‘I remember the punks that used to hang around the entrance to the underground Arndale Market, and I remember the Northern Quarter when it was just fabric shops and disused buildings…’
What’s your name?
What do you do?
I’m a PhD student, studying how green roofs influence Manchester’s urban microclimate.
Where do you live?
Whalley Range / Old Trafford, just around the corner from Jam Street Cafe who save me from many a hangover with their veggie breakfasts. It’s nice and quiet and green, and the rent’s cheaper than Chorlton!
Tell us the story of how you ended up in Manchester.
I’m from Greater Manchester originally, albeit a small village called Blackrod, out on the outer edge of the county on the border with Lancashire. I used to come to Manchester shopping with me mum in the ‘80s and I have some memories of what it was like then. I remember the punks that used to hang around the entrance to the underground Arndale Market, and I remember the Northern Quarter when it was just fabric shops and disused buildings. Then ‘Madchester’ hit and I was 16 so of course I had the whole bowl haircut, DMs and Stone Roses/Inspirals/James t-shirts and would wander around Afflecks on a Saturday. It was a very exciting place then and that excitement about the music scene has always stuck with me. I moved away to other parts of the country a couple of times but I always gravitate back. I have been living in the city proper for about ten years now.
What’s great about this city?
I’ve experienced a few UK cities but Manchester is always my favourite. There’s something really independent about the city that comes out through the music and the culture. A kind of ‘two fingers up’ to London. Plus it has an amazing history. I only recently learned about the whole Marx/Engels connection, and how it was the first industrial city, and how the new urban conditions created the first ever gang culture in the form of the Scuttlers. There’s always something new to discover…
What’s not so great?
Manchester is losing its identity under a wave of neo-liberal corporate pressure. I mean all the identikit city centre flats and wanky bars and using nostalgia about Madchester as a marketing tool, and the whole tacky ‘I Y MCR’ campaign and letting market forces determine how the cityscape develops. Losing Legends to a German hotel chain is a case in point. If we’re not careful Manchester could end up like Birmingham! I guess this is just how a lot of urban development is happening in the UK in general, but it would be nice if Manchester could resist it.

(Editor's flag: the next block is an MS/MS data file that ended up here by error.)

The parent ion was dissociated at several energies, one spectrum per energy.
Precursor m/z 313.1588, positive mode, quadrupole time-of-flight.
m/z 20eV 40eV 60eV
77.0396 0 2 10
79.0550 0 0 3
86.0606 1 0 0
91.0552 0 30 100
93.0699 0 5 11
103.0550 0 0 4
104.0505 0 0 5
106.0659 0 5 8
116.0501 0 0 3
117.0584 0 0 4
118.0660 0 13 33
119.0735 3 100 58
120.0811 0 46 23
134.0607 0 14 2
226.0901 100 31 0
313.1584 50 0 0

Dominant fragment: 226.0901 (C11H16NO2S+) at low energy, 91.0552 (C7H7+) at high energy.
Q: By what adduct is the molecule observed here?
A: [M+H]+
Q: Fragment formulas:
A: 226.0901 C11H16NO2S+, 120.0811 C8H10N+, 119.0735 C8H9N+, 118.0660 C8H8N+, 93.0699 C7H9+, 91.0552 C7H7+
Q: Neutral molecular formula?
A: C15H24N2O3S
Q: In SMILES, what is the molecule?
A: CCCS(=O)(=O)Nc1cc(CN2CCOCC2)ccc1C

If I’m honest I am getting a little bored of Manchester and after my PhD is finished I’m probably going to move abroad. It’s really only my friends and my allotment that are keeping me here! I think that’s more a subjective experience rather than anything wrong with Manchester though. I’ll probably be back in a few years when I realise the grass was greener here all along …
Do you have a favourite Manchester building?
It’s more of a favourite wall. It’s the wall next to the abandoned bit of land next to Company Bar and Molly House in the gay village. It’s a huge Victorian thing with the outlines of two houses that used to be there etched onto it in grime. A palimpsest of our smoggy industrial past. The number of bricks in the wall always boggles my mind, especially if I’m looking at it at 4am after numerous pints! My least favourite would be the ivory tower that is the Beetham Tower, howling its disapproval over lesser Mancunia every time a strong wind blows.
Do you have a favourite Mancunian?
I guess it has to be Morrissey. He’s a bit of a prat these days but in the ‘80s and ‘90s he was incredible, and really summed up what life was like in a post-industrial town.
What’s your favourite pub/bar/club/restaurant/park/venue?
The Molly House is my new ‘local’. Finally an actual decent pub for the gays! Bar Fringe on the edge of the Northern Quarter is also a bit of a gem. I love the huge ivy-covered hand statue in the beer garden, and anywhere that has both a life-size Buffy cut-out and a huge green man face is good with me. The Britons Protection is a great pub for cold winter nights – a few mates around a table in one of the warmly lit snugs and you can happily stay put all night getting wing-wang-wooed on ale. I also always love checking out the Okasional Kafe whenever and wherever that pops up …
What do you think is missing from Manchester?
Long, hot summers. But hey, with climate change you never know….
If I was Mayor for a day I would …
Get rid of the stranglehold of the corporates and the public-private Manchester City Centre Management Company who use public money to promote the interests of retailers and developers, and who just want Mancunians to be ‘users’ of the city who do nothing consume. The riots last year were a sign of how much this model isn’t working. Try and get Manchester back to its radical socialist roots. Not an easy job I admit. I’m actually not even that political a person but unbridled corporations make me mad!
Who else would you like to nominate to answer this questionnaire?
Zsa Zsa Noir
Here’s a short film about Andy’s fascinating PhD research.